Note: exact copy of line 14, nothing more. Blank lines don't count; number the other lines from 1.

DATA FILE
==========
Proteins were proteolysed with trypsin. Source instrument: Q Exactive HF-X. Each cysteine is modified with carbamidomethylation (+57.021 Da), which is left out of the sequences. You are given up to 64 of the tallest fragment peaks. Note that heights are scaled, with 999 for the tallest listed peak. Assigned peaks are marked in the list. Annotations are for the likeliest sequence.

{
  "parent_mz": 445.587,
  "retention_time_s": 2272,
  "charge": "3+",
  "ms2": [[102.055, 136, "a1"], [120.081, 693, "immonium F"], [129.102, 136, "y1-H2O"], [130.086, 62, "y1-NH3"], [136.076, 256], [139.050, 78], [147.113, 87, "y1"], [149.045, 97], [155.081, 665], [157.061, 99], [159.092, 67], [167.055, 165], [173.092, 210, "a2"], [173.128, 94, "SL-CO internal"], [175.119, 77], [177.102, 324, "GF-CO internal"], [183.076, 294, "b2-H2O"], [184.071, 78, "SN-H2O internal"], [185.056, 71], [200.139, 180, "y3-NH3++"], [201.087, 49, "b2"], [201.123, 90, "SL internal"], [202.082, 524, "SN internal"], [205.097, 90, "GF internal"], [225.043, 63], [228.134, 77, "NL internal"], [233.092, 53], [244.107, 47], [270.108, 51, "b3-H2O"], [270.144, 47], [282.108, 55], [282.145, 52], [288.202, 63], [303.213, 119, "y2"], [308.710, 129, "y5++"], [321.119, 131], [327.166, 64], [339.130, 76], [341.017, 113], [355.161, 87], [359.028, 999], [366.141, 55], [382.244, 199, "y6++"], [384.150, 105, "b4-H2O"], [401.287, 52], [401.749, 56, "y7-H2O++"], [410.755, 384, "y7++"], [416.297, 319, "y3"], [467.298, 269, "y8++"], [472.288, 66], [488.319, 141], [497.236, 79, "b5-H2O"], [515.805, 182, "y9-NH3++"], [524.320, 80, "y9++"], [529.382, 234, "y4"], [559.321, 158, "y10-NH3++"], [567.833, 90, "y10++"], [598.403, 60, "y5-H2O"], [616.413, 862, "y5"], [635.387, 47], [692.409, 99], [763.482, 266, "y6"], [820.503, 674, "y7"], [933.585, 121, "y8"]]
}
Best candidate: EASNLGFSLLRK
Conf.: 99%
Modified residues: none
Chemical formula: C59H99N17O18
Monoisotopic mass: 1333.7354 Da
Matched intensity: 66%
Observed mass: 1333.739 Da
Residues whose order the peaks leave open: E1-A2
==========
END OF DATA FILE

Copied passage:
Observed mass: 1333.739 Da